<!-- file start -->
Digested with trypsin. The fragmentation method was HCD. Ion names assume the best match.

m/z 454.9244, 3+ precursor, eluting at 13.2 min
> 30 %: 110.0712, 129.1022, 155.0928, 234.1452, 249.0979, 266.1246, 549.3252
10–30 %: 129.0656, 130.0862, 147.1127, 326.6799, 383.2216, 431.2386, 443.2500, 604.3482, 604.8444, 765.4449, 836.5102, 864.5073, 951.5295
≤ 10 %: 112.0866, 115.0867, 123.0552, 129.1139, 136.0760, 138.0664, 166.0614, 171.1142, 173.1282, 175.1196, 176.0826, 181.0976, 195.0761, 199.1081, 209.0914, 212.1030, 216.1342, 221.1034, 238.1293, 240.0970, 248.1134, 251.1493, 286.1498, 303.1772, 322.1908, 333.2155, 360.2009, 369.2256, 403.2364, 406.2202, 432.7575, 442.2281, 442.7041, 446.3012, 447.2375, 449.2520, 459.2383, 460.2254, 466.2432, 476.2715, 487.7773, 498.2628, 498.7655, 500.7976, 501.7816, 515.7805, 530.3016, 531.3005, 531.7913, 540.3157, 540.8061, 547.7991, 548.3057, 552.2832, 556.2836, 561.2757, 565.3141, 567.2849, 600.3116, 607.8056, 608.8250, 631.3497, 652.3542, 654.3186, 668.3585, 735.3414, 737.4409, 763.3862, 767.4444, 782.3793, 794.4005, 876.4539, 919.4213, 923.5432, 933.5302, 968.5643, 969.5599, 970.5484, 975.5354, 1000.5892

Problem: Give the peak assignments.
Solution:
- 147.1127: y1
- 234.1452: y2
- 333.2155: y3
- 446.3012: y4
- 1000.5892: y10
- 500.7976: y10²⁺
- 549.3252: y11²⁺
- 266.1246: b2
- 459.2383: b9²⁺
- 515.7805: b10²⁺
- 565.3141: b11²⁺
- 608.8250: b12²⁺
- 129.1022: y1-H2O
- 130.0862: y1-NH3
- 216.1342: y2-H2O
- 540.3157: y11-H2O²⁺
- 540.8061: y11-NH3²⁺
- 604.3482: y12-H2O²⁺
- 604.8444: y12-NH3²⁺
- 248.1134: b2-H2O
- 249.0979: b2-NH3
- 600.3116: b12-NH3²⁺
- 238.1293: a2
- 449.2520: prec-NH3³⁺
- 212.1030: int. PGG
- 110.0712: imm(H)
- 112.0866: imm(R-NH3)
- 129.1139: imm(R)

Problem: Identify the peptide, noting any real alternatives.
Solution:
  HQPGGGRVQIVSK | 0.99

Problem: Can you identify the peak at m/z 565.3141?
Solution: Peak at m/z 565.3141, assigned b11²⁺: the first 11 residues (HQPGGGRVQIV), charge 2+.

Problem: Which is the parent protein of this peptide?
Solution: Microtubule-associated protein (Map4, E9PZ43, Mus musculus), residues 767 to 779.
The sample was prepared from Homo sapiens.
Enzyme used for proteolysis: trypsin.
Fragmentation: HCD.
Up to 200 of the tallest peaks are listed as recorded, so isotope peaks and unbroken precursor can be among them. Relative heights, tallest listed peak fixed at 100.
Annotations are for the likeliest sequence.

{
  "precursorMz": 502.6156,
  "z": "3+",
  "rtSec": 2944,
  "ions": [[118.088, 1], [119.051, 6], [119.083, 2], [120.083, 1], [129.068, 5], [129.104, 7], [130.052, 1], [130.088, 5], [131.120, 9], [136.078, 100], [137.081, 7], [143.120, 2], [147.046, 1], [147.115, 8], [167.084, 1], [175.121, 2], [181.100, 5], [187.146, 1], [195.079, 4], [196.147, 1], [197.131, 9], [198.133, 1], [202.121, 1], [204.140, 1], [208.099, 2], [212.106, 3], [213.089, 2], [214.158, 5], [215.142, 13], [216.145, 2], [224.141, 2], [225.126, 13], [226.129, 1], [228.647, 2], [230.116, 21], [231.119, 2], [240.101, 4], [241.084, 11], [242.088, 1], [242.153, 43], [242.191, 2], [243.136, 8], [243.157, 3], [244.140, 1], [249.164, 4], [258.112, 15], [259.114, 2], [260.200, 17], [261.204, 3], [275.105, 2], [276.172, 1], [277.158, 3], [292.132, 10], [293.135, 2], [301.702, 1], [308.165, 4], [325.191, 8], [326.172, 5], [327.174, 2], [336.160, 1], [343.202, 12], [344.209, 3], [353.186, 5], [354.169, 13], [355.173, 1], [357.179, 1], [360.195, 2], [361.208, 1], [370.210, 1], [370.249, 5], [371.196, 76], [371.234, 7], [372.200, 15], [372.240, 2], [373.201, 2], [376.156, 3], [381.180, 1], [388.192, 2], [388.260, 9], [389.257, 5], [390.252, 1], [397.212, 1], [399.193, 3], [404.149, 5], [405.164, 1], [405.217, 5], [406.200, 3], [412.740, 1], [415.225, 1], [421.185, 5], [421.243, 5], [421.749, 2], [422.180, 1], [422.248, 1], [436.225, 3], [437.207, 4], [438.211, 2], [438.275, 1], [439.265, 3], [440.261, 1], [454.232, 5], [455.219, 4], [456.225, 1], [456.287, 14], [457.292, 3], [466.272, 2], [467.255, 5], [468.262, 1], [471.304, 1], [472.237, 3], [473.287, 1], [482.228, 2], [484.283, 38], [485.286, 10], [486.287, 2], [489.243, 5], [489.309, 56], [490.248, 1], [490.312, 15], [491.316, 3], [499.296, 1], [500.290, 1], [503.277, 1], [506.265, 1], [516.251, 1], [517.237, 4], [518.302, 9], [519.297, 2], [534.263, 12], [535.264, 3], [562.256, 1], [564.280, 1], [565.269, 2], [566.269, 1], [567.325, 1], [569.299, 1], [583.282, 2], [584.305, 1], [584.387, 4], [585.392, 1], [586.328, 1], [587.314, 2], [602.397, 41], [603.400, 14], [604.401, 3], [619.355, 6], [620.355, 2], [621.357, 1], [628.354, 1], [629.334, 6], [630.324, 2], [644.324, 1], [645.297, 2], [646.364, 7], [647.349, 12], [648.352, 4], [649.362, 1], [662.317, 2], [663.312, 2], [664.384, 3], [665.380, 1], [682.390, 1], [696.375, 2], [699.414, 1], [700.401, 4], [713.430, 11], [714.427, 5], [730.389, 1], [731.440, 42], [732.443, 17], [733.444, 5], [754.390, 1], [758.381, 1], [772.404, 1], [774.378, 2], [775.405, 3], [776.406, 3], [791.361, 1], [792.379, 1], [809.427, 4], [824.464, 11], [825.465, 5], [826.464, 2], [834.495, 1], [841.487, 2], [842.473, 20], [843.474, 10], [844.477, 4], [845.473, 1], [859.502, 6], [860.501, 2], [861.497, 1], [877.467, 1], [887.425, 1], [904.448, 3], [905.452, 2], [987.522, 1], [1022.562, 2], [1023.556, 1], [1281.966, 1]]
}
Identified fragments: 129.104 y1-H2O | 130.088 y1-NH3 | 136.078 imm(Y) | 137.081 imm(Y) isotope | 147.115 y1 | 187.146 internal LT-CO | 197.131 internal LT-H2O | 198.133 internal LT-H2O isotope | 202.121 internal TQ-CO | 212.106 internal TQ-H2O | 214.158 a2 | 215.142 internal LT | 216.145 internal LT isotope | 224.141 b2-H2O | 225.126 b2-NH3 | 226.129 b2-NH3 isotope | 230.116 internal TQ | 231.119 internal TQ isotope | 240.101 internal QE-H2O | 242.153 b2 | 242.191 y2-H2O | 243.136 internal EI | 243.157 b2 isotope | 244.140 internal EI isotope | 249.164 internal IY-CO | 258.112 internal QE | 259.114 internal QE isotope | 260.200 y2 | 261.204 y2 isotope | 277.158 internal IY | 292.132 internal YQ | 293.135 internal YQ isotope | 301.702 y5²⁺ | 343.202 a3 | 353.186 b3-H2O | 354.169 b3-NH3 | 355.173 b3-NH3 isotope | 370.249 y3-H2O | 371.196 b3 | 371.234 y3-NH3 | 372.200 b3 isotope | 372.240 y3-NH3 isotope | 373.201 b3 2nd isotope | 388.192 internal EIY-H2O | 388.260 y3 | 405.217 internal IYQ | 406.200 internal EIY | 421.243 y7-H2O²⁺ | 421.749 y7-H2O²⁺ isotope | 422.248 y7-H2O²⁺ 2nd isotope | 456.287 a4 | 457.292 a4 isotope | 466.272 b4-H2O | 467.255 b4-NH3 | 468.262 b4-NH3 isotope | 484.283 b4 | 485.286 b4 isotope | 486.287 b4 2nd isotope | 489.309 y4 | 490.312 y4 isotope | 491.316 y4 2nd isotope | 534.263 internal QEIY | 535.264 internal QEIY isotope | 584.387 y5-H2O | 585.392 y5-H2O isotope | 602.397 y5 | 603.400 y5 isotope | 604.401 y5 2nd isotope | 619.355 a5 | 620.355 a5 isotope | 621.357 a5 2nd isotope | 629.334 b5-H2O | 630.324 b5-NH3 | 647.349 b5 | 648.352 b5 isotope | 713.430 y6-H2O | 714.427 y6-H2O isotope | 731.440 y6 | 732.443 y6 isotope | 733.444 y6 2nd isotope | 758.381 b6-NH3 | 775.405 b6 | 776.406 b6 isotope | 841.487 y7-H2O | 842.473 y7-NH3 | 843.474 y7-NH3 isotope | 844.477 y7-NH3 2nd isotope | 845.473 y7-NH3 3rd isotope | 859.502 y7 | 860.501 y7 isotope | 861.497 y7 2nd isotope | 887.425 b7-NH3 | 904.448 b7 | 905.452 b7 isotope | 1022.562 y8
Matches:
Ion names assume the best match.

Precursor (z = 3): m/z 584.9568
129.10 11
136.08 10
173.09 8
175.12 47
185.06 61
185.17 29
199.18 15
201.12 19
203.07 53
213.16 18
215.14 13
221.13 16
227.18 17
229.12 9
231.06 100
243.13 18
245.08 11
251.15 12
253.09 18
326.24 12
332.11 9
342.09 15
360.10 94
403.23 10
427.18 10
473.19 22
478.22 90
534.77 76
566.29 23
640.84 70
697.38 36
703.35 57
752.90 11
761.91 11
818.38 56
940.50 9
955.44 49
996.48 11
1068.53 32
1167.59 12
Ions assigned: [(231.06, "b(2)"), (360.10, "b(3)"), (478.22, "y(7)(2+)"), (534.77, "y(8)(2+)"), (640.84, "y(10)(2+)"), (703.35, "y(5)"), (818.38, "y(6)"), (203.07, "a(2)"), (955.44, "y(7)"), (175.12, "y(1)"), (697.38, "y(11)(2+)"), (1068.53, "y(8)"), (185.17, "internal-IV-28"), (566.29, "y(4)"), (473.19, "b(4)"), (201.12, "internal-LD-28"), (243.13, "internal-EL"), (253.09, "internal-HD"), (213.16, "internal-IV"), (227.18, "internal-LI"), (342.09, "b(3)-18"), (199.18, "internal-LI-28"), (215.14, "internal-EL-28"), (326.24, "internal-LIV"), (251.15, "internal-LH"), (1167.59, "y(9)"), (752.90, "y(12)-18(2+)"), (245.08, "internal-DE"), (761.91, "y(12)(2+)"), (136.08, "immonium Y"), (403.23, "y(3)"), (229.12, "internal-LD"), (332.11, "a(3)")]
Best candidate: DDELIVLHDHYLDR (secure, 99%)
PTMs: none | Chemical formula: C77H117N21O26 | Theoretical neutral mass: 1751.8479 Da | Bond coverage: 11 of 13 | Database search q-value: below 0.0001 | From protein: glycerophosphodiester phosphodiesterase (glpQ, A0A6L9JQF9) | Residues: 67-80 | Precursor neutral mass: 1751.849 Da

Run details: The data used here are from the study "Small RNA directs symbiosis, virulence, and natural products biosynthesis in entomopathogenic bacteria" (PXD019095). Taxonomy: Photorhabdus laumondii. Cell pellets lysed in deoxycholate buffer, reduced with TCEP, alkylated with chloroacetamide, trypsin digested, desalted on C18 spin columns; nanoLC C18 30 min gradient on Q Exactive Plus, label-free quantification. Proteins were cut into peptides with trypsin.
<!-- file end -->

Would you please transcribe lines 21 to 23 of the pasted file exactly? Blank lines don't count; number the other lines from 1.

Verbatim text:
- 130.0862: y1-NH3
- 216.1342: y2-H2O
- 540.3157: y11-H2O²⁺